February 16, 2021 - 3:07pm

When is life going to go back to normal? That’s the question on everyone’s lips and one that Government ministers have — so far— been reluctant to answer. It was hoped that the advent of a vaccine would lead to a loosening of restrictions, but as things stand the country will be in full lockdown for the foreseeable future. Meanwhile there is a growing campaign among some parts of the ZeroCovid campaign for keeping certain restrictions in place permanently.

One scientist who stands firmly against this proposal is Dr Michael Tildesley, an epidemiologist from the University of Warwick. Dr Tildesley is a formal advisor to the Government, on SPI-M or the “scientific pandemic influenza group on modelling”, which feeds into SAGE, the government scientific committee. While Dr Tildesley favours a slow and gradual loosening of restrictions, he is adamant that keeping restrictive measures in place forever is “very, very scary” and verging on “dystopian”:

I worry actually about the long term mental health harm and developmental harm for our children. There’ll be some really young children that won’t be used to actually interacting with with strangers with people not in their family, because they never see their faces. I can understand the need for these restrictions now, but I would hope we would be trying to achieve a society where in the long term, we can get back to some semblance of normality.

There may be certain things that actually we take forward: better hygiene, making sure we wash our hands, maybe using hand gel, when we go in and out of places. These are things that actually a pretty good practice, and we should continue to observe, but I think we are a sociable society. And we should try to achieve at least getting back to some level of being able to interact with people that are not in our immediate family. I do worry about a lot of the rhetoric that suggests that there’s going to be some level of controls that we’re just going to keep forever.

- Dr Michael Tildesley, LockdownTV

On loosening restrictions:

The key thing for us when it comes to relaxing lockdown is the need to do it gradually. We do know that any kind of relaxation is going to impact the R number. But we do have some good news, which is that the vaccination campaigns going really well. And far better actually, than I thought it would have done at the start of January. If we can keep that trajectory going and these vaccines work, and they have a high level of protection, not just from severe symptoms, but also in terms of blocking transmission, we could be in a position that by the summer, we can dramatically ease lockdown. But it’s really dependent upon getting a high level of uptake of vaccine, even in the non vulnerable groups.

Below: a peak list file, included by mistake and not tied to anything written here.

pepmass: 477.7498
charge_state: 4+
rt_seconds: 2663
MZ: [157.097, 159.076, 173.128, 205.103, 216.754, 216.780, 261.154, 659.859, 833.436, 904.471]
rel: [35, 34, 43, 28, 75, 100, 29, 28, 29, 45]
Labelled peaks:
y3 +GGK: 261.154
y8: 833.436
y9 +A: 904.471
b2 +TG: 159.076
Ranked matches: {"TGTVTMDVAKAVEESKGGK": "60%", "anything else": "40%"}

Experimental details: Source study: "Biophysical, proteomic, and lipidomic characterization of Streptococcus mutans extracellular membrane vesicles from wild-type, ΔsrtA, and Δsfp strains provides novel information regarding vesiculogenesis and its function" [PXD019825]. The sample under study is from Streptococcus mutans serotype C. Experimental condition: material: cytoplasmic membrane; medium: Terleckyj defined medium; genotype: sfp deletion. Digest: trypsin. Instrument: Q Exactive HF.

- Dr Michael Tildesley, LockdownTV

On the inadequacy of the R number as a lone metric:

If the virus is sweeping through the healthy population, and no one’s getting badly sick, that’s acceptable. Even if there’s a low level of hospitalisations, then maybe that’s also acceptable. So it’s not just the R number. It’s really the R number coupled with any kind of local prevalence. If there are particular communities with high numbers of cases, or if there is evidence of hospitals starting to come under pressure, then all of these things need to be taken into account. If the vaccines are really good at protecting the vulnerable, and then actually, as I said, the R number becomes almost irrelevant. Actually we’re really focusing on what’s going on in the community what’s going on in our hospitals. And if, if that’s okay, then we could potentially relax controls further.
- Dr Michael Tildesley, LockdownTV

On an acceptable level of Covid:

If we are not going to eliminate Covid, and I would argue that that’s probably extremely unlikely, certainly in the near future, then we do need to have that discussion. What are we as a society prepared to accept in terms of the numbers of people in hospital and the number of people sadly dying? People die from all causes every day: we have people dying from cancer, we have people dying from heart disease. And actually, you know, the cancer figures, 400/450 people a day: they’re horrifying. If they were reported every single day, the number of people dying from cancer, those figures would be really, really scary. But we don’t put them so you know, at what level are we as a society prepared to accept it?
- Dr Michael Tildesley, LockdownTV

On ZeroCovid:

The only way you can really achieve ZeroCovid and stay with ZeroCovid is to achieve ZeroCovid internationally because you are always going to be under that risk of reintroduction. And I think this is the problem. So yes, theoretically, we probably could do it if we went into severe lockdown for the next year, banned anyone coming into the country. Then we could probably get to ZeroCovid levels. But this is just not practical. And if we go into these kinds of severe restrictions, there is long term harm and not just economic harm: if we stay in lockdown for another 12 months, there’s the potential for more people going into poverty, and that has negative health implications as well. So this is it’s a pipe dream to think about achieving that. 
- Dr Michael Tildesley, LockdownTV

On the ‘old normal’:

We should really want the old normal back so that we can see our loved ones and have that level of social interaction because we’re a social species. A lot of the dystopian discussion of a new normal actually really scares me, because I think we lose that level of social interaction that actually keeps us going. We don’t talk enough about mental health. And actually, one of the big challenges in the last 12 months has been people who have suffered more from mental health challenges before the pandemic, but also an awful lot of people who have suffered as a result of the pandemic.
- Dr Michael Tildesley, LockdownTV